On October 6, 2022, new rules on information blocking established by the Office of the National Coordinator (ONC) took effect. Here’s what all providers need to know about information blocking, how it’s defined, who the rule applies to, and steps that need to be taken to remain in compliance.
Point of View
What is Information Blocking?
Information blocking is defined as a practice that “interferes with, prevents, or materially discourages access, exchange, or use of electronic health information, and is known to be ‘unreasonable’ by a provider.” The Office of the National Coordinator (ONC) believes information blocking “poses a threat to patient safety and undermines efforts by providers, payers, and others to make the health system more efficient and effective.” Consider a provider policy that requires patient consent before sharing medical information with a treating provider. This practice could interfere with the exchange of information, be considered information blocking, and result in negative patient outcomes.
To address information sharing challenges, a bipartisan Congress legislated improved availability to access health information by prohibiting information blocking through the 21st Century Cures Act. As of October 6, 2022, compliance with ONC information blocking regulations was required of providers. Rulemaking on provider disincentives for violations was recently released by the U.S. Department of Health and Human Services (HHS).
How Does Information Blocking Relate to HIPAA?
Information blocking builds on HIPAA’s privacy and right of access regulations from its aligned goals to borrowed definitions. While the regulations are complementary, in some cases, the information blocking regulations require a paradigm shift in thinking. This article highlights the differences between HIPAA‘s information access requirements and the information blocking rule to help position provider organizations for compliance.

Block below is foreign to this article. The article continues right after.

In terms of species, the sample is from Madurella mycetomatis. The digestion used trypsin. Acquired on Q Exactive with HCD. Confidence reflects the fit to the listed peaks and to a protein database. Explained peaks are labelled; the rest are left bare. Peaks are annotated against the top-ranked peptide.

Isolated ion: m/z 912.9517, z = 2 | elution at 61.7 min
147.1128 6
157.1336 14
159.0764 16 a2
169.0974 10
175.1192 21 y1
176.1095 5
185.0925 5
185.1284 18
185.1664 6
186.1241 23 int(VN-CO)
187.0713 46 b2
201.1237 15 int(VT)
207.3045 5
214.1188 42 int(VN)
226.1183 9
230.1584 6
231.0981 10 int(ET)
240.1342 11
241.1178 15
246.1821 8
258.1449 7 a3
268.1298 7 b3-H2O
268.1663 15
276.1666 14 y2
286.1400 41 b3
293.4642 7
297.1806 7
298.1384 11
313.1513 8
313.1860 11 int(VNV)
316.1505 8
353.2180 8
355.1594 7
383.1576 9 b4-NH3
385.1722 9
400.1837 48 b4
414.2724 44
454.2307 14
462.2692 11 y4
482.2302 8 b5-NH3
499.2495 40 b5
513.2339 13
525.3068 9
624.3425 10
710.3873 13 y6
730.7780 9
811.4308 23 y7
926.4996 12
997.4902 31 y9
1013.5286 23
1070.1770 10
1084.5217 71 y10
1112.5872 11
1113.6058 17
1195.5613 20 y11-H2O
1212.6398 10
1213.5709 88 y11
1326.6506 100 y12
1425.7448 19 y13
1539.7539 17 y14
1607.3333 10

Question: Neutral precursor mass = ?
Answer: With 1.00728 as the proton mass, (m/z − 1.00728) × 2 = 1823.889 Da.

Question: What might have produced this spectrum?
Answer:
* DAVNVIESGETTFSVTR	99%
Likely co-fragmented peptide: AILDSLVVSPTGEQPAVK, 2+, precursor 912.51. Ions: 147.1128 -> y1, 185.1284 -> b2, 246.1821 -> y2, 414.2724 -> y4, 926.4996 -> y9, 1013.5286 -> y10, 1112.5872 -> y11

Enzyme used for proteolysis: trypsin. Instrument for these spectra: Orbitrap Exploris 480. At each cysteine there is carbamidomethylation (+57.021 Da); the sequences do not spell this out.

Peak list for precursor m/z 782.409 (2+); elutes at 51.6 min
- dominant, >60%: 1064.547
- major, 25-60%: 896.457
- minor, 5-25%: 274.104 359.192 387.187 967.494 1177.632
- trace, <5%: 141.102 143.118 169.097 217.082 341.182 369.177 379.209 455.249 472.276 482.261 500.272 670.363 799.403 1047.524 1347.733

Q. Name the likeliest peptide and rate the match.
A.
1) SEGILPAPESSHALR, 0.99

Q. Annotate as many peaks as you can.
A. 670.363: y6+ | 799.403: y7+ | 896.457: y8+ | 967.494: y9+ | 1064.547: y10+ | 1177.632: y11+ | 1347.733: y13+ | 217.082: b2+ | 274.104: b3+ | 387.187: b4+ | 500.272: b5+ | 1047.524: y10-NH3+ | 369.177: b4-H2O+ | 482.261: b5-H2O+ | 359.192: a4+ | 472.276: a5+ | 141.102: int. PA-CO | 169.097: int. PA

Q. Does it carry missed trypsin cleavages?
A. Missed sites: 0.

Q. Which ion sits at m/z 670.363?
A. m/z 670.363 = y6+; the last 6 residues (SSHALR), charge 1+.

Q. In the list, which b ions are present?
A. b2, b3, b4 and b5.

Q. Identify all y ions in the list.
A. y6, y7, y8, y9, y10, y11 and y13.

When Does Information Need to be Shared?
The information blocking rule mandates that providers share data unless specific conditions called exceptions are met. This is a fundamental change compared to HIPAA, which states the conditions under which it is permissible to share data but does not mandate sharing. For example, under HIPAA, a treating doctor is permitted but not necessarily required to provide patient records to the patient’s Primary Care Physician (PCP). But, under the information blocking rule, the treating doctor’s records must be accessible to the patient’s PCP. This mandate to share information applies to providers and any HIPAA authorized party, including patients, their representatives, external providers, authorized 3rd parties, and public health authorities.
How Fast Must Information be Shared?
The information blocking rule requires sharing information faster than HIPAA, where providers were allowed up to 30 days to respond to information requests. In contrast, the information blocking rule aims to prevent delays in releasing information unless “necessary.” Although the “necessary” standard introduced by information blocking regulations remains open to interpretation, ONC provides examples of practices likely not considered “necessary.” Delaying the availability of data on provider portals, or policies that block the release of patient test results, unless physician-reviewed, would likely not be “necessary” and could be information blocking. In general, providers should be looking for ways to share information as quickly as possible and should no longer assume they have 30 days available to respond.